Lindsay tells the story of her husband going into cardiac arrest in the ICU a few weeks ago. So much packed into this episode that we think will be interesting and valuable to you.
Lindsay talks about these lessons learned (and more)…
-Family is amazing, the best!
And you can double that feeling by finding friends who become your family too.
-When it comes to your health and the health of those you love, you have to always ask questions and lean into how you feel. Not because anyone isn’t doing their best, but because everyone has their own set of experiences and you aren’t their only patient. Must listen to your body, and must keep pushing for answers and get more people involved if you aren’t moving in the right direction.
Go in to the doctors at the first sign of something weird, don’t wait.
-The little things don’t matter.
where attention goes, energy flows. Anytime anything annoying or negative came up, I told myself, nope, we don’t have the bandwidth for that. No attention goes there.
It’s amazing how powerful this is in protecting your mental headspace (which I’m all about).
-Positive thinking heals you faster.
When things were going downhill quickly last Thursday, I told all his doctors… we aren’t telling him anything he doesn’t need to know today. They were trying to figure out why his organs were failing quickly but as more bad news came in, I had them tell me, not him. Because if you are told you are getting worse, you believe it and your thoughts become that. But if you’re told you are on the path for healing, you believe that and that becomes your reality.
-Train daily to be tough.
I haven’t always been good under pressure but this time I was. And to be honest I’m proud of myself.
I’m proud that I didn’t crumble and was able to stay strong in the most heartbreaking moment I’ve ever been faced with… and to get the right people there to help him and then be ready to support him.
-You can control your thoughts.
As I’ve needed to really put on my big girl pants and be strong this week, I’ve realized how much you can actually control your thoughts. The minute I would get to where I could lose it totally I thought, we aren’t going to go there right now. And I stopped, no crying or replaying all of the what-ifs.
I still believe in feeling alllll the feelings and getting it all out (if you listen to my podcast you know this)… but I also know there’s a time that it can serve you and times when it doesn’t. When it’s a time that doesn’t, controlling your thoughts can be the most powerful thing.
-Love your people hard.
After each procedure and scan and episode, I hugged and kissed Craig so hard and told him how much I loved him. Over and over.
It made me think about doing this more. I never want to get too caught up in routine that I skip over kissing my peoples faces and hugging them and telling them how much they mean to me. Even if they already know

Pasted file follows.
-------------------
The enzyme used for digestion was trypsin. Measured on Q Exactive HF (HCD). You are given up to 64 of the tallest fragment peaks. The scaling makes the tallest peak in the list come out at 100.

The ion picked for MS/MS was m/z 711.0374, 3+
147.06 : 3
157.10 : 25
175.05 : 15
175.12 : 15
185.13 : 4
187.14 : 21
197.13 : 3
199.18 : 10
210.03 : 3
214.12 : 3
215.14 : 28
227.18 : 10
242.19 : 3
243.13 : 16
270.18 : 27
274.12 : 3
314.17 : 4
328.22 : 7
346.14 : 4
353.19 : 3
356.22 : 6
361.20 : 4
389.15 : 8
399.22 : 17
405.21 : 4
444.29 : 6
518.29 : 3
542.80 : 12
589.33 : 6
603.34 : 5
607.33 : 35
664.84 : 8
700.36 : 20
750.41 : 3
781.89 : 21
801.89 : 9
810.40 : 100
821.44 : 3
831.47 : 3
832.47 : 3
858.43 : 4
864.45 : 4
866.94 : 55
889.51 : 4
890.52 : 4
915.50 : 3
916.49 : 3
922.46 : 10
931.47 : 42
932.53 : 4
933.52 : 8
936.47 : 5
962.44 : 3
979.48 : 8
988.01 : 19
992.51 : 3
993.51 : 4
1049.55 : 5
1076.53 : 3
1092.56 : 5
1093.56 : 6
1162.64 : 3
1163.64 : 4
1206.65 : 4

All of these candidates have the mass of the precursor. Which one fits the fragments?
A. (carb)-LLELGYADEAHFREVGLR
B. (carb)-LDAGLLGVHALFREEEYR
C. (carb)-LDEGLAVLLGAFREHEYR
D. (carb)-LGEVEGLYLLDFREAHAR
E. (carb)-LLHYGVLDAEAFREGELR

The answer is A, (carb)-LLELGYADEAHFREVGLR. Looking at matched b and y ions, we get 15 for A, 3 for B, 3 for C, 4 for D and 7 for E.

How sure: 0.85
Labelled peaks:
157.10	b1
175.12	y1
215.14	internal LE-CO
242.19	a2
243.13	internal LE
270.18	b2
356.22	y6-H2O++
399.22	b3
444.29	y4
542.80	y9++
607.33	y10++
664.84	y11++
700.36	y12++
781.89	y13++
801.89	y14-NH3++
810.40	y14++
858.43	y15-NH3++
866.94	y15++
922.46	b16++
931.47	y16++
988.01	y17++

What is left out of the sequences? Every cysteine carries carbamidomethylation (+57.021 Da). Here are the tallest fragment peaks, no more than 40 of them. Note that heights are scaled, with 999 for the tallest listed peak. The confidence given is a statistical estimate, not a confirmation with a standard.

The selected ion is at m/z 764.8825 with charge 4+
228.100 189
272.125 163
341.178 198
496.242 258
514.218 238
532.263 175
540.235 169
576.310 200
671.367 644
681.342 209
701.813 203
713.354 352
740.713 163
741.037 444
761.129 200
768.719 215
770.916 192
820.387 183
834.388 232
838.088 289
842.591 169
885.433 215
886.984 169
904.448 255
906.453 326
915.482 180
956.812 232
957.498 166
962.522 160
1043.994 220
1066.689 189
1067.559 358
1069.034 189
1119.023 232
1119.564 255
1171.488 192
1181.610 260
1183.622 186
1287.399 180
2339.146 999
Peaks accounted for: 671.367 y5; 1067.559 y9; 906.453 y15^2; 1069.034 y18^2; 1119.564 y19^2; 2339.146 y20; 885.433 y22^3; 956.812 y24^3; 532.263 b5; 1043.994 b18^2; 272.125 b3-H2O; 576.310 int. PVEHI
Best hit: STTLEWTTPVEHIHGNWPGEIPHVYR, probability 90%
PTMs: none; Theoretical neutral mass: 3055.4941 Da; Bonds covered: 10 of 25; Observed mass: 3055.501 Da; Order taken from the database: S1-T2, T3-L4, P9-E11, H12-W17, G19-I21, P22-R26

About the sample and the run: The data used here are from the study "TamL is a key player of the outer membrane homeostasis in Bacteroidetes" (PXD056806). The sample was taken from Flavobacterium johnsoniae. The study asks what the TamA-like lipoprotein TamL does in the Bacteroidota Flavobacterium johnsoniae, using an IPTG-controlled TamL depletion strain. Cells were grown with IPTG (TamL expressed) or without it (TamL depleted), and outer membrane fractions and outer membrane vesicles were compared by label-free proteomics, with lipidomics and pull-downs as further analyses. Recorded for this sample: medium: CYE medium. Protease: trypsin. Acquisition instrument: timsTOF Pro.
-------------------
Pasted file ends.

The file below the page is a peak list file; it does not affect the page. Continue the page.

-what did you tell the kids and how did they handle it?
-how did you take care of the kids?
-how can he prevent it from happening again?
-what were the warning signs?
-what gifts did friends give that were helpful or what did they do?
-how did you keep the emotional exhaustion from wiping you? I would be curled up in bed
-As an ICU nurse, I’d love to hear what you found helpful and not helpful with nurses
-what’s craigs long term prognosis
-How are you holding up?
-How you kept from falling apart when he was in the hospital
-Did you feel comfortable leaving him alone in the hospital?
-What heart irregularities was he born with?
-Have some wisdom for food in a crisis, I feel like you weren’t eating McDonalds.
-How much did you tell each of your kids and how did you keep your composure?
-Who took care of the kids during that time?
-How do you manage being strong for your kids while also being emotional and scared?
-How you advocate for him without seeming rude or overreactive?
-what is top strategy you used to stay calm and strong?
-How to navigate check-ups and hereditary stuff
-how do you balance taking care of kids, Craig and yourself during this time
-how do you not live in fear after?
-the initial stage when you aren’t sure whats happening and have to trust the doctors
-how to radiate down to earth positivity always but handle life when it gets so scary
-do you keep all the info organized in a book?
-how to balance internet research of it
-how can you have a plan in place for emergencies like this?
-What is his health plan moving forward?
CHEERS to your good health and happiness!